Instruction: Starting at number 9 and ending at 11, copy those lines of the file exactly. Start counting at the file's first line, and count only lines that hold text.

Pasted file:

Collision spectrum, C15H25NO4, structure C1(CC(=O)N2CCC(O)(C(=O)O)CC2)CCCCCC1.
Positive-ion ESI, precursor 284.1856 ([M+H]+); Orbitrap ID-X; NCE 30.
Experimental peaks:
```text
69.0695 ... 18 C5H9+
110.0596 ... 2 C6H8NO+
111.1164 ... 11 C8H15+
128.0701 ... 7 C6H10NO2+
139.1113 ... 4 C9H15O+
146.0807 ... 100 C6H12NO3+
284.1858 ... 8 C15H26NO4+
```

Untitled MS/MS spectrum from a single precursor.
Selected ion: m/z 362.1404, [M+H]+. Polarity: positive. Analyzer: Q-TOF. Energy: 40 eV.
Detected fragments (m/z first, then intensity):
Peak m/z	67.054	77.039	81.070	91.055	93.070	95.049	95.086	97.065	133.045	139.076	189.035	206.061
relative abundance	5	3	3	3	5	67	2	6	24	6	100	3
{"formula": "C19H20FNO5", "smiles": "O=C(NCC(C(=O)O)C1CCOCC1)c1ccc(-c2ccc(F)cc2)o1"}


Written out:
139.1113 ... 4 C9H15O+
146.0807 ... 100 C6H12NO3+
284.1858 ... 8 C15H26NO4+